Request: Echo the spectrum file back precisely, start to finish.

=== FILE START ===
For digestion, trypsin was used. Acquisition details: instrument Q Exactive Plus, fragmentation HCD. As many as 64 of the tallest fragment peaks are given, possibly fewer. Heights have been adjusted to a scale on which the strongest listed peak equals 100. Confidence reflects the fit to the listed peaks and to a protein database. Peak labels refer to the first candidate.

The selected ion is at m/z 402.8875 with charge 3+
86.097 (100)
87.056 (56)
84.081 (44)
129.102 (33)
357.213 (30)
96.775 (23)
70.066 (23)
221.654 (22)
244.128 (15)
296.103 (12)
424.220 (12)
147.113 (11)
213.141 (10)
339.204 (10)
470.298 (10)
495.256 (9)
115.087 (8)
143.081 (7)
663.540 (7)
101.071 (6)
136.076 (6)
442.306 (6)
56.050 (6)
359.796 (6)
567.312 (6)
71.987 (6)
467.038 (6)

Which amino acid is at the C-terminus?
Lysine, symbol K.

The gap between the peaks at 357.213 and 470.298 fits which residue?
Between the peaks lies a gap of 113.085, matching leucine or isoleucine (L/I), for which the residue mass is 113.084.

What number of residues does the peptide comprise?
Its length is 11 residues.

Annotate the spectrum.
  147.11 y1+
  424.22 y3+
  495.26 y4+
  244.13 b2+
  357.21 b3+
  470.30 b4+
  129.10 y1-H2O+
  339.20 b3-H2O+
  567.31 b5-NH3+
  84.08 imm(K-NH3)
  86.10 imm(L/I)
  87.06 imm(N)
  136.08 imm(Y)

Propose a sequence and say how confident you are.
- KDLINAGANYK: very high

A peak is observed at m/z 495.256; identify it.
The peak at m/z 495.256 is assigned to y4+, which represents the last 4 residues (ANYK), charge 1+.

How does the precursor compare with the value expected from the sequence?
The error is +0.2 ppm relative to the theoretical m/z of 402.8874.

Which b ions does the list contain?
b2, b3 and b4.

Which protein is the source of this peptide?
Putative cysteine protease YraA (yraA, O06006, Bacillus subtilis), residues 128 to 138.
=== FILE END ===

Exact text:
For digestion, trypsin was used. Acquisition details: instrument Q Exactive Plus, fragmentation HCD. As many as 64 of the tallest fragment peaks are given, possibly fewer. Heights have been adjusted to a scale on which the strongest listed peak equals 100. Confidence reflects the fit to the listed peaks and to a protein database. Peak labels refer to the first candidate.

The selected ion is at m/z 402.8875 with charge 3+
86.097 (100)
87.056 (56)
84.081 (44)
129.102 (33)
357.213 (30)
96.775 (23)
70.066 (23)
221.654 (22)
244.128 (15)
296.103 (12)
424.220 (12)
147.113 (11)
213.141 (10)
339.204 (10)
470.298 (10)
495.256 (9)
115.087 (8)
143.081 (7)
663.540 (7)
101.071 (6)
136.076 (6)
442.306 (6)
56.050 (6)
359.796 (6)
567.312 (6)
71.987 (6)
467.038 (6)

Which amino acid is at the C-terminus?
Lysine, symbol K.

The gap between the peaks at 357.213 and 470.298 fits which residue?
Between the peaks lies a gap of 113.085, matching leucine or isoleucine (L/I), for which the residue mass is 113.084.

What number of residues does the peptide comprise?
Its length is 11 residues.

Annotate the spectrum.
  147.11 y1+
  424.22 y3+
  495.26 y4+
  244.13 b2+
  357.21 b3+
  470.30 b4+
  129.10 y1-H2O+
  339.20 b3-H2O+
  567.31 b5-NH3+
  84.08 imm(K-NH3)
  86.10 imm(L/I)
  87.06 imm(N)
  136.08 imm(Y)

Propose a sequence and say how confident you are.
- KDLINAGANYK: very high

A peak is observed at m/z 495.256; identify it.
The peak at m/z 495.256 is assigned to y4+, which represents the last 4 residues (ANYK), charge 1+.

How does the precursor compare with the value expected from the sequence?
The error is +0.2 ppm relative to the theoretical m/z of 402.8874.

Which b ions does the list contain?
b2, b3 and b4.

Which protein is the source of this peptide?
Putative cysteine protease YraA (yraA, O06006, Bacillus subtilis), residues 128 to 138.